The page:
One of 1998’s biggest and highly anticipated titles was Capcom’s Resident Evil 2, the sequel to the surprise hit original that would eventually become one of the companies’ most important franchises, spawning numerous sequels and spin-offs, merchandise, even several live-action and CGI animated feature length films. For someone who only owned a Nintendo 64 though and got their news from Nintendo Power, this phenomenon passed me by completely, that is, until the fall of 1999.
While PlayStation fans were looking forward to Resident Evil 3: Nemesis and new Sega Dreamcast owners were drooling over screens of the upcoming Resident Evil CODE: Veronica, the Nintendo 64 faithful were left anticipating a port of a game that was almost two years old by the time it came out. Released in late 1999, Resident Evil 2 on the Nintendo 64 is one of the most impressive pieces of software to ever grace the system, so much so that it feels like some type of sorcery that it exists at all.
Developed by Angel Studios, who would eventually become Rockstar San Diego and make some game called Bed Head Exception or something, Resident Evil 2 on the Nintendo 64 compressed a game that stretched across two CD’s on the PlayStation into one gigantic cart. Whereas most PlayStation to N64 ports would find some way to save on memory – Spider-Man (2000) replaced its cut-scenes with comic book style still images and cut out the voice work for example – about 98% of Resident Evil 2 made it intact with only two cut-scenes: one at the start of the second scenario when you go to the helipad and another that used recycled audio in the Leon A scenario in the dialogue with Annette Birkin were edited to fit everything. The sound was not as great, and the FMV quality was poor, but the entire Resident Evil 2 experience was there.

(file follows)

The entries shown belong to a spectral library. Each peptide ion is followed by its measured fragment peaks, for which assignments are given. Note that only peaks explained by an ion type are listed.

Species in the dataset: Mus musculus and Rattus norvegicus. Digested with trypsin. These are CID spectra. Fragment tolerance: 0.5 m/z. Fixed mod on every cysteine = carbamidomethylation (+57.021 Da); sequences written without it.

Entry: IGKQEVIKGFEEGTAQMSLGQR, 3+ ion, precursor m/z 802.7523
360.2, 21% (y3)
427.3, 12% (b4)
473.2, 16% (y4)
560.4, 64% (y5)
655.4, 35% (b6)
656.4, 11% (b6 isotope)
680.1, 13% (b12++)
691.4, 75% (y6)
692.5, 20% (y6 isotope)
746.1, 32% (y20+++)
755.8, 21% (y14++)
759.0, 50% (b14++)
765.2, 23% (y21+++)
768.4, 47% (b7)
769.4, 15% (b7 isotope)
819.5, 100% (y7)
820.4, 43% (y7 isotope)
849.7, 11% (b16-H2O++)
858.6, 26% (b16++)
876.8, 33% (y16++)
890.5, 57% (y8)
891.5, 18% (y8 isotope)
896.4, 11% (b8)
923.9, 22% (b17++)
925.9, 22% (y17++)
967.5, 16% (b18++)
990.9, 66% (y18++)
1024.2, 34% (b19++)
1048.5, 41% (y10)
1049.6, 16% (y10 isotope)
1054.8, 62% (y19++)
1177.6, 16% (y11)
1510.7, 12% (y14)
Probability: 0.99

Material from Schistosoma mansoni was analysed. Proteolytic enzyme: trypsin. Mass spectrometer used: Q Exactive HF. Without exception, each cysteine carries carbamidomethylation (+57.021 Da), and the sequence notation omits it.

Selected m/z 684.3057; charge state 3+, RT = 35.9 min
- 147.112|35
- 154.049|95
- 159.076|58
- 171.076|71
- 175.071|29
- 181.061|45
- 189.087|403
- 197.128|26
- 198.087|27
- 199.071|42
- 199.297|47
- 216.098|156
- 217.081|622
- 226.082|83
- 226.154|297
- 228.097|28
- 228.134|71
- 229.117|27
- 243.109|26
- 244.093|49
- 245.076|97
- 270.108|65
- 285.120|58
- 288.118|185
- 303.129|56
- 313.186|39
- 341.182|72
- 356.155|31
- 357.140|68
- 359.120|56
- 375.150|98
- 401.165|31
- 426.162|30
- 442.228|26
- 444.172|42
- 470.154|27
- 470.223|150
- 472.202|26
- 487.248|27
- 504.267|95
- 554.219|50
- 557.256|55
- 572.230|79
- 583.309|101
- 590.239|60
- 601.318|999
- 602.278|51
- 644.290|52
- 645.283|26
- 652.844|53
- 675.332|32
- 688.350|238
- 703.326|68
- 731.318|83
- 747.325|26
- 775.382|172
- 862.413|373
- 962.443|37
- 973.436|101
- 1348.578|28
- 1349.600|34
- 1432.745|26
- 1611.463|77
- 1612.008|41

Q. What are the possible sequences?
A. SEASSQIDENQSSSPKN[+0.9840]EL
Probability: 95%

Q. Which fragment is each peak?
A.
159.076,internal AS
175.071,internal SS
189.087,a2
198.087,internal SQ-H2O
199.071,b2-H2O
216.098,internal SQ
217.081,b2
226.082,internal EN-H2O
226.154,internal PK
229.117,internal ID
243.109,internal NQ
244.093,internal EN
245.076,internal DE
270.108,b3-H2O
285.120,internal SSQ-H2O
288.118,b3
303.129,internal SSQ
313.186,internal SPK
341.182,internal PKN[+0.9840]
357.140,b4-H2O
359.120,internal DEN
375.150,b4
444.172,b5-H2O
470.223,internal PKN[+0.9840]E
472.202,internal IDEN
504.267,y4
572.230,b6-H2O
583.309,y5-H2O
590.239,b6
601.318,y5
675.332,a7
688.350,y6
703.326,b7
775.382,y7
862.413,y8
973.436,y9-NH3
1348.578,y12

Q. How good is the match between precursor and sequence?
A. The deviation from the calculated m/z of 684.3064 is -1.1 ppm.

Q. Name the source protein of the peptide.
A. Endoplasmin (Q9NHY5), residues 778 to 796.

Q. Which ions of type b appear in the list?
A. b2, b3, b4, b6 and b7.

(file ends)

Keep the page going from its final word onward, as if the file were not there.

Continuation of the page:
For me, Resident Evil 2 was the gateway game to other consoles as it was the most PlayStation-y game on the Nintendo 64, both in terms of its maturity and violence and the inclusion of fully voiced cut-scenes. N64 games prior to Resident Evil 2 featured voice, 1998’s Turok 2: Seeds of Evil for example, but they didn’t have those impressive cut-scenes that companies would use to make their games look so incredible in TV ads. Those who lived in 1997 knew the pain of seeing TV commercials for Final Fantasy VII and wondering if they made a mistake sticking with Nintendo. For the sake of continuity, it makes more sense to not break up a game with FMV’s and do all cinematics in-game – something that made the original Metal Gear Solid stand out – but that’s not how people saw it back then. Games would even boast about the minutes of FMV on the back of their packaging.